I got a note from the director of the library at the National Museum of Women in the Arts to say that as in queen (the abecedarium of a typophiliac) is in the current exhibition “Hard to Define: Artists’ Books from the Collection” on view in the library, Monday through Friday, until March 23, 2018. This prompted me to think (a lot!) about this book that I completed in 1997—can it really be 20 years ago? (Here is the link to the book’s page on this site because it seems to have disappeared from the navigation! And here is a link to the “trade edition” available ((now!)) as print-on-demand from Blurb.) In particular I am interested in how this work prefigures the work I am doing now, both my digital fine art and my perSISTERS graphic art. Also, I don’t think I have ever published a full description of this work and the process it dragged me through. For one thing, it is essentially an “Oh! I get it!” reading experience and I didn’t want to spoil it. However, I also think it reveals a little bit of the madness my particular consciousness is subject to. First, let me introduce you to this book and its device.
In the image above, scanned from the letterpress edition, look at the gray Q (actually printed in silver ink) and see the letter it is aligned over. It is the letter “p.” Then read down from that p: “poetica” is the typeface that this page’s Qs are set in. Each page spread features a different typeface, one for each letter of the alphabet, in alphabetical order, from “Anna” to “Zapf Book.” In the Blurb edition I have printed the typeface name in a different color so it is easier to find it. I would have lost a lot of paper and driven myself crazy (crazier) typesetting and printing the typeface name in a different color in the letterpress edition. It was hard enough hand setting the lead Century Schoolbook so that the typeface names would align vertically. Letter spacing in handset type is accomplished with tweezers and very thin strips of brass or copper to adjust the lines left and right. In this typesetting I also used tracing paper. Then, when I had it on press (I was running a Heidelberg Windmill at the time) I had to do even more adjusting based on proofs made while the type was locked up tight on press.
The basic idea of the book is that the Q is what we call nowadays “gender fluid.” I didn’t know the term at the time, I think. I do remember using the idea of continuum—that gender is a spectrum (rainbow!). The circle shape is “feminine” and the tail shape is “masculine.” The voice of the writing is of someone in love with the Q, celebrating its fluid and unfettered character. It is an expression of obsessive love, thus the term “typophiliac.”
The first impulse to create the book came from my obsession with typefaces and my fascination with capital Qs. The Q is often very weird, and the typeface designer can get away with this because we don’t use the letter very often. So in this sense also the Q is an exception to “the rules.” The Q is a traveler between categories—a trickster. As such, it calls attention to the artificiality of categories, and this is what my current digital fine art work addresses. The perSISTERS works, of course, address gender. Feminism is at foundation, in my opinion, the rejection of the tyranny of mental categories. Gender is a mental construction. The feminine is not ever just one thing, and neither is the masculine. Instead of saying, “This and NOT that” I believe the more accurate, positive, and less destructive statement is, “This AND this and also that…” This is what a “science of the particular” could be like.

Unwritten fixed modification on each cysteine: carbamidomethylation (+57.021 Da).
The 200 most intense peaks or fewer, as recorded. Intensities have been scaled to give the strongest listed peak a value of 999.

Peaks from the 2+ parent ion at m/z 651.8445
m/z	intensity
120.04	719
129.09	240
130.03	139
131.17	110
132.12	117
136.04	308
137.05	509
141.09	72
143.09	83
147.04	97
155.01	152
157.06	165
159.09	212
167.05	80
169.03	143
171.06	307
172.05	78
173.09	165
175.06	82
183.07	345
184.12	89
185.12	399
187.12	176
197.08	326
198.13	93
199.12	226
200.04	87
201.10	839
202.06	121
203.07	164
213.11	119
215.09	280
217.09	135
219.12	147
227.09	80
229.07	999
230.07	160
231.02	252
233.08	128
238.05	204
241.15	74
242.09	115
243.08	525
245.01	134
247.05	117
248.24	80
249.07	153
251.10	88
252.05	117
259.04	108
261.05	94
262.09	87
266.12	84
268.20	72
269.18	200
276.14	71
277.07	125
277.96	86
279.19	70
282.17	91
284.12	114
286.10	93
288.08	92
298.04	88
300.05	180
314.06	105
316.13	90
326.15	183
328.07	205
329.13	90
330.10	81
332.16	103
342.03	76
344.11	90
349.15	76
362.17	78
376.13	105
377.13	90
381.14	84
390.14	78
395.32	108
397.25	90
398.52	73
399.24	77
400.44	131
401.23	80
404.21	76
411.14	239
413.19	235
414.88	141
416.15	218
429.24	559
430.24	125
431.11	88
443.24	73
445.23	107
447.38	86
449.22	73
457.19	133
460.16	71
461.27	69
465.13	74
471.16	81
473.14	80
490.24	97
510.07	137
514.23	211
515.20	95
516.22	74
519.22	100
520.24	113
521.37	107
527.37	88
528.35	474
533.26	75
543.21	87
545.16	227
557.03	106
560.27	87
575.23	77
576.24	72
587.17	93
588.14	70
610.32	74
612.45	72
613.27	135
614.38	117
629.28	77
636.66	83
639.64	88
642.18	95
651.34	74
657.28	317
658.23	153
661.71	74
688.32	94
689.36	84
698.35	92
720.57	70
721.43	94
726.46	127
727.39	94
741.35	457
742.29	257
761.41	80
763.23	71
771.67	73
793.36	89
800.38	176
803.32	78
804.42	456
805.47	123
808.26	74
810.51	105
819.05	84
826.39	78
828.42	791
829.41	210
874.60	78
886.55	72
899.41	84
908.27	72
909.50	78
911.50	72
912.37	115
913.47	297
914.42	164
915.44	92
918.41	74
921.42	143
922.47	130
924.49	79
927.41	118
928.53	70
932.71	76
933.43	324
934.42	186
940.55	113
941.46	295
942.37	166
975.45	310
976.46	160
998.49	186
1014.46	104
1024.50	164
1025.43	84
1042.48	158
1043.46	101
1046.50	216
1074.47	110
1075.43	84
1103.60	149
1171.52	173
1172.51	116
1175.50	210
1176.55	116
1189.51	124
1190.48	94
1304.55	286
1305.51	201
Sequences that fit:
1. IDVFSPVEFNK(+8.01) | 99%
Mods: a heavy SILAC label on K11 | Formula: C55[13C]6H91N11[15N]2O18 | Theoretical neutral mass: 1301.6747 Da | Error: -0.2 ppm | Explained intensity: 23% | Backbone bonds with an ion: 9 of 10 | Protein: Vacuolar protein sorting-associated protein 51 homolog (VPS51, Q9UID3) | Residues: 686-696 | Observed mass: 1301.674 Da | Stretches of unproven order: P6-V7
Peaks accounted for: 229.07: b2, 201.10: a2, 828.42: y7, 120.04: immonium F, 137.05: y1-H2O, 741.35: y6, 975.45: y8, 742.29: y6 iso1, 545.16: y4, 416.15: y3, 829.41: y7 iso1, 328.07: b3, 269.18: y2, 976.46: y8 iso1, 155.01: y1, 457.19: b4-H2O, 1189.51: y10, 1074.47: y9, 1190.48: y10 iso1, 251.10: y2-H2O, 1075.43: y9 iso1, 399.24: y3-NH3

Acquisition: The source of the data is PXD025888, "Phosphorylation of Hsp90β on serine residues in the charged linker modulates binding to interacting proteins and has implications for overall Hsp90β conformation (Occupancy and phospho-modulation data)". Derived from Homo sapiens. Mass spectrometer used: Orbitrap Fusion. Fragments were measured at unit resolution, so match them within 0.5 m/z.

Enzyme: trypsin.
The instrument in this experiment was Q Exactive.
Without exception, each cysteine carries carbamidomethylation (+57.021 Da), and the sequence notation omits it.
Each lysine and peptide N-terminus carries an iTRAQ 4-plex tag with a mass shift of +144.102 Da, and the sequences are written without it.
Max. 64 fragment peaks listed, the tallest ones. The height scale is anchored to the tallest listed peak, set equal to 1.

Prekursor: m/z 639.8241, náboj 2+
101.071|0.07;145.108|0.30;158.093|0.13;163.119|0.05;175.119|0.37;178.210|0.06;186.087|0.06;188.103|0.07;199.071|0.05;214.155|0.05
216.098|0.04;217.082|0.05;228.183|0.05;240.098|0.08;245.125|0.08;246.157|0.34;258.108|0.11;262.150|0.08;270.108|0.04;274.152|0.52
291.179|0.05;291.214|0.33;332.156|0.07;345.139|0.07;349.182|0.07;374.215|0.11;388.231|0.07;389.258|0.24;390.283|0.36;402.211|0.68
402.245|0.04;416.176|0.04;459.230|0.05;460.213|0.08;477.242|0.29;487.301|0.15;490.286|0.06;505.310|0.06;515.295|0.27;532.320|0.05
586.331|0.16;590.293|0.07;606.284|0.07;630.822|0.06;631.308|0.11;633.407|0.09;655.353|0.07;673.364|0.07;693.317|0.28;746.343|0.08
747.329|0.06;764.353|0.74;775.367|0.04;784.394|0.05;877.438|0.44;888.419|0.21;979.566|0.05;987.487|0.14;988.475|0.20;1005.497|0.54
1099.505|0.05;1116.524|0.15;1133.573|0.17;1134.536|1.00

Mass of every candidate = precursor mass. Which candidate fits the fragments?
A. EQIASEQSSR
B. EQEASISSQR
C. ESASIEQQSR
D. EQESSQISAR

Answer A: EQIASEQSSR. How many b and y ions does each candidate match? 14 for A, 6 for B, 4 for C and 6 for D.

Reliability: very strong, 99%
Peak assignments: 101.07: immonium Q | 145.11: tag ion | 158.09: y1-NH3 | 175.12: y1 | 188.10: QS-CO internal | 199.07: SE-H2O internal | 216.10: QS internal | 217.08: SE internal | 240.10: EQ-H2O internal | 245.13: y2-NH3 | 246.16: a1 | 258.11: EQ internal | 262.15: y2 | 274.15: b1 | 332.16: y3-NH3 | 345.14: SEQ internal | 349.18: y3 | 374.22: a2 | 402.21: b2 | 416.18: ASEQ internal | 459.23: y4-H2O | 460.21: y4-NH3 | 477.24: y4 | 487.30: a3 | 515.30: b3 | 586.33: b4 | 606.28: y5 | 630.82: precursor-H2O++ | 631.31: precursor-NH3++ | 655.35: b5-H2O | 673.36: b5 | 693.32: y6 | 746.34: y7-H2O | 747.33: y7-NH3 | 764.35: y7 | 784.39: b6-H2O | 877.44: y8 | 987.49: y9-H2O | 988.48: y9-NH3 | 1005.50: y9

Once I figured out what as in queen would be, it issued forth from me like something inevitable and right. I remember awaking in the middle of the night and writing in my studio (a small room near my bedroom) with the lights off, just using the illumination of the streetlight through the window. I didn’t want to wake my husband who is a light sleeper. In production, I spent so much time getting the type to align just right. For the cover, which I printed from plates made from digital type, I had to draw my own ffl ligature (in “affliction”) to get the type to look right at such a large size. I still have all the typeset lead on galley trays. I kept it even though I sold all my letterpress equipment in 2010, in preparation for my move to the DC area. It is the most physical of texts I have ever crafted.
When my husband suggested I could sell all that heavy stuff—I had been printing only occasionally—and buy something else with the proceeds, I knew immediately what I wanted to do. I wanted to print digitally. The tools had finally become affordable enough for me to make the jump. Photographic images have the benefit of seeming real to us—still—so it is a fitting medium to question reality. I work with words now less and less, except in the perSISTERS, where the words need to get at the very kernel of an idea. And Photoshop is so deep and so wide that I will always find more. What is more fine and obsessive than a thin piece of trace between letters? A pixel, of course.
“lay open this book
and you will see
a quaint affliction
the queen of letters”
Of course “undisguised” is ironic. The whole book is a disguise. All my work is a disguise.